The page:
Additionally, the physical evidence depicted in the photographs of Alvarado taken after the incident shows numerous red marks and scratches. He is shown with scratches and cuts to his side, chest, face, and neck. One of the investigating officers testified that those injuries were “consistent with fingernail markings.” B.H., likewise, had numerous bruises that appeared over the course of the next 2 days that were not there before the incident. The nurse who performed the forensic examination testified B.H. had red marks, “like, finger mark[s],” on her hips. Viewing the evidence in the light most favorable to the State, a jury certainly could have determined that these marks were a result of B.H.’s resisting Alvarado’s advances the night before, and thus, that there was nonconsensual sexual penetration.
In reviewing a criminal conviction, an appellate court does not resolve conflicts in the evidence, pass on the credibility of witnesses, or reweigh the evidence; such matters are for the finder of fact, and a conviction will be affirmed, in the absence of prejudicial error, if the evidence admitted at trial, viewed and construed most favorably to the State, is sufficient to support the conviction. State v. Sanders, 269 Neb. 895, 697 N.W.2d 657 (2005). Reviewing the evidence in this matter, we determine that there was sufficient evidence from which the jury could have determined that B.H. did not consent. The photographs introduced at trial show bruising to various parts of B.H.’s body. Additionally, and perhaps more compelling, are the photographs of scratches and cuts on Alvarado’s back, chest, side, neck, and face. This evidence, coupled with the gynecologist’s testimony that such markings are consistent with an individual’s resisting sexual intercourse, provides ample support for the jury to conclude that B.H. did not consent to sexual penetration.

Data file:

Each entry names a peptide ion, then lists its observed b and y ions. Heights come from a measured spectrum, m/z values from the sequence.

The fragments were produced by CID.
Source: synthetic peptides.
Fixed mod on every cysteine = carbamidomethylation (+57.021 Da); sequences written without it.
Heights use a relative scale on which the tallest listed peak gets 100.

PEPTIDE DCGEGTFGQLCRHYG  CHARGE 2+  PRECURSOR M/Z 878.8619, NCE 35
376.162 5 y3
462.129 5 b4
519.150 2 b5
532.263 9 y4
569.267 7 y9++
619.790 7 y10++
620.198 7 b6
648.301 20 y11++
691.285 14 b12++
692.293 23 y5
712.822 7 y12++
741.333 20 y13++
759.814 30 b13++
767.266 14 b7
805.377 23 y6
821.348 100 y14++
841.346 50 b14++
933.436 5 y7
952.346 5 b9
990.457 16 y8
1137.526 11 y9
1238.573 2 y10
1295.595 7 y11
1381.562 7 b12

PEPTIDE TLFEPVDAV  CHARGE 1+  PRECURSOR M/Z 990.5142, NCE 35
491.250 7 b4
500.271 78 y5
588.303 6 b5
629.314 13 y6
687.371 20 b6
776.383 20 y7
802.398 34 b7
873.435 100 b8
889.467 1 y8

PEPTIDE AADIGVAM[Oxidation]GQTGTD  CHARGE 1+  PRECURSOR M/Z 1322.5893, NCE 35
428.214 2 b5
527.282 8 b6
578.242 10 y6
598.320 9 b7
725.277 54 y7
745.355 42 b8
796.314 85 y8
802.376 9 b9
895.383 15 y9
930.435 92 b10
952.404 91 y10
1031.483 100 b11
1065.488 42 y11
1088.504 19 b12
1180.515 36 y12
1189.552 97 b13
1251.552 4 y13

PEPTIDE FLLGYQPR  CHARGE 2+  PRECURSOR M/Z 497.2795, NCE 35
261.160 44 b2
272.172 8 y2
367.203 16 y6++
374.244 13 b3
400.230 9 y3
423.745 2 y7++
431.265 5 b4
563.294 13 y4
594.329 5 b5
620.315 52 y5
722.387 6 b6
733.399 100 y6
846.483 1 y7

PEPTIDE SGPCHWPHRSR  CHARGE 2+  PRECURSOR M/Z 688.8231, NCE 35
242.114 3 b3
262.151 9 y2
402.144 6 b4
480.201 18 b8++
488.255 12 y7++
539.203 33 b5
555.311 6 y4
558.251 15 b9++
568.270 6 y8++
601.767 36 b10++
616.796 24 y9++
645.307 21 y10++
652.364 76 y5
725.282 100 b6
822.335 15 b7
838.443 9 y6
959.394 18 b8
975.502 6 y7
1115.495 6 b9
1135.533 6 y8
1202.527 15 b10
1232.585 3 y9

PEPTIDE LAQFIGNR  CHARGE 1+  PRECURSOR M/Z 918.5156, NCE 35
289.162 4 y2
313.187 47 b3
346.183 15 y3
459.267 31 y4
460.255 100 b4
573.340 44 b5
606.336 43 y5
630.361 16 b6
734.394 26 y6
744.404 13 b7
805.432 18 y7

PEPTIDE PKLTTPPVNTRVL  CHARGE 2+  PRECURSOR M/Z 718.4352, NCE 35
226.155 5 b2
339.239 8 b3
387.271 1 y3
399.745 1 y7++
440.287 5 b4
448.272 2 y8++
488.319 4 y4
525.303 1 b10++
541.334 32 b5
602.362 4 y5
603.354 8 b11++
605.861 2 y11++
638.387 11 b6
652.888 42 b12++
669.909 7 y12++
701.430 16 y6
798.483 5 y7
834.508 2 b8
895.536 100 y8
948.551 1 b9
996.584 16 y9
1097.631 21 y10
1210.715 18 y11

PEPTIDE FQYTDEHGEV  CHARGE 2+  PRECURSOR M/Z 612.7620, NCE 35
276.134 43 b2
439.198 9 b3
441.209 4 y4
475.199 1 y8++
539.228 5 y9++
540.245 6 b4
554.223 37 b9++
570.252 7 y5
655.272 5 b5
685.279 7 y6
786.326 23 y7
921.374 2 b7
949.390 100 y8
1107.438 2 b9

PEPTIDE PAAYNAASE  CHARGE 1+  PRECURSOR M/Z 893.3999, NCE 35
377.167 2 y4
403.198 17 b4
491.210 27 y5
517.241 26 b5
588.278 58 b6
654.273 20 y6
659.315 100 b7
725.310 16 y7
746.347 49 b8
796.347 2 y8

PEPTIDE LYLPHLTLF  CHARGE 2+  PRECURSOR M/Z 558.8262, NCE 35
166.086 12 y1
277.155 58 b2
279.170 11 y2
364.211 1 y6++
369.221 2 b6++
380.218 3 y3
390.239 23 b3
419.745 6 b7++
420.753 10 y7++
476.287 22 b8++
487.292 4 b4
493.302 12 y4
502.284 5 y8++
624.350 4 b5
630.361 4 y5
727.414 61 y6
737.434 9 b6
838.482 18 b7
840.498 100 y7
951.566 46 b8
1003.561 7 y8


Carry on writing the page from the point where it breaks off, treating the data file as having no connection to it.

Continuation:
2. Excessive Sentence
Alvarado’s assigned error regarding the court’s sentence is that the district court failed to consider the relevant sentencing factors when imposing sentence upon him. We disagree.
When imposing a sentence, the sentencing court should customarily consider the defendant’s (1) age, (2) mentality, (3) education and experience, (4) social and cultural background, (5) past criminal record or record of law-abiding conduct, and (6) motivation for the offense, as well as (7) the nature of the offense and (8) the violence involved in the commission of the offense. However, the sentencing court is not limited to any mathematically applied set of factors. See State v. Mora, 298 Neb. 185, 903 N.W.2d 244 (2017). The appropriateness of a sentence is necessarily a subjective judgment and includes the sentencing judge’s observation of the defendant’s demeanor and attitude and all the facts and circumstances surrounding the defendant’s life. Id.